Carrie Fisher returns as Leia Organa, formerly Princess Leia and now General Leia, the leader of the rebel forces. Fisher died in December 2016 after she finished shooting this movie. Plans were to have her appear in the next one, but now that option is off the table, presumably. The movie could have killed her character off and solved the potential plot-hole that will occur in the next film. In fact, the movie does kill her off. However, Leia uses the Force to survive an explosion and being blown into outer space with no space suit. Yet, later when some rocks are in the way, she can't or doesn't use the Force herself to move them. It simply reinforces the fact that the previous movie never established what her powers were.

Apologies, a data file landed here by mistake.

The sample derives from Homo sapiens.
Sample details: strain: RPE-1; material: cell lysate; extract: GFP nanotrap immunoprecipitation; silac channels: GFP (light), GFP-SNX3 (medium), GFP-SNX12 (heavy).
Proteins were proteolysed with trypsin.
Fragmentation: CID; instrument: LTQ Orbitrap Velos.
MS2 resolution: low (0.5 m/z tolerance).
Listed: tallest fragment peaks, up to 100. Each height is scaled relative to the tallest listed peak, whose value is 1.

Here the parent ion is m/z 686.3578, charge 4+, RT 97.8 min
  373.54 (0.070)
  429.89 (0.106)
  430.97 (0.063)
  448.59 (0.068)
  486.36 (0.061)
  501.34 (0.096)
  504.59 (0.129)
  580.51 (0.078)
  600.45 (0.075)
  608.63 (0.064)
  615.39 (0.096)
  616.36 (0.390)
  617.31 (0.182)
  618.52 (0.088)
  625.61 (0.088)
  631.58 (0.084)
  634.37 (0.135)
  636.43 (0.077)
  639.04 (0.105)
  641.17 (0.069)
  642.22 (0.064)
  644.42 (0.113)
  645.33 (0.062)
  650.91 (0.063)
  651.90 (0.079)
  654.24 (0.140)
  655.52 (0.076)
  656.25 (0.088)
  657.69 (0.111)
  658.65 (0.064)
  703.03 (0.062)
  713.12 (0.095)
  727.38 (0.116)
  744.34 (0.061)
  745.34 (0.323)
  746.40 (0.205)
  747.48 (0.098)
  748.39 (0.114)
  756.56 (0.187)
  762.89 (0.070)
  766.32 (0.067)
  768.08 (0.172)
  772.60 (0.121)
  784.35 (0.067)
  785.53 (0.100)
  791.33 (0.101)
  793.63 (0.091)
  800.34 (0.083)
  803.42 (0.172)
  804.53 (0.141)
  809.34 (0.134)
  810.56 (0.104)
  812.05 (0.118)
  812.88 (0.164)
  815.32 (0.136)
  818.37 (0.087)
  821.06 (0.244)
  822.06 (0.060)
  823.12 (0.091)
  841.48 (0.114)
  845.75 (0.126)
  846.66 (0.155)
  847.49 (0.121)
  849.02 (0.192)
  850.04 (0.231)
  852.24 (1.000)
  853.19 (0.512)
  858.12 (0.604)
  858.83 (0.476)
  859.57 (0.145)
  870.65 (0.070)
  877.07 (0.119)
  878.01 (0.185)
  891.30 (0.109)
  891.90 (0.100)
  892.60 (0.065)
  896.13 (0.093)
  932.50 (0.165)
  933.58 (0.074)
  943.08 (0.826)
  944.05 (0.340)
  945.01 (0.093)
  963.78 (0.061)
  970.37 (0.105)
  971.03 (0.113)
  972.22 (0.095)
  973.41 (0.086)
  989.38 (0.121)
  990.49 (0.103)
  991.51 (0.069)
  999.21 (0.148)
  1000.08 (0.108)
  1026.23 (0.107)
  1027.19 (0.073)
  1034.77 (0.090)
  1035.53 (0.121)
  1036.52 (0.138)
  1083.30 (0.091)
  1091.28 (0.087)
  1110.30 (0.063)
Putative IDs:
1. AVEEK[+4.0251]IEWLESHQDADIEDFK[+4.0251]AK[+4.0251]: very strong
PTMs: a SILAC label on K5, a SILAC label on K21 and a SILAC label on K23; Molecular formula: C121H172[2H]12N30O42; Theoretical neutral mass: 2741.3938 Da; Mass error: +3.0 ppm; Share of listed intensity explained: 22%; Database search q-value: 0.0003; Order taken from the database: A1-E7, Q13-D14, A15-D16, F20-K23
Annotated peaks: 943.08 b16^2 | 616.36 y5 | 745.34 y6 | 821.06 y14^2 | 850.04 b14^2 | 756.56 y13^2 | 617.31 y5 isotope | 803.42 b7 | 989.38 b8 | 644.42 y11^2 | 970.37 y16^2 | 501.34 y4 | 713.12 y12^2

Rated PG-13 for sci-fi action and violence.
Running Time: 2 hrs. and 32 mins.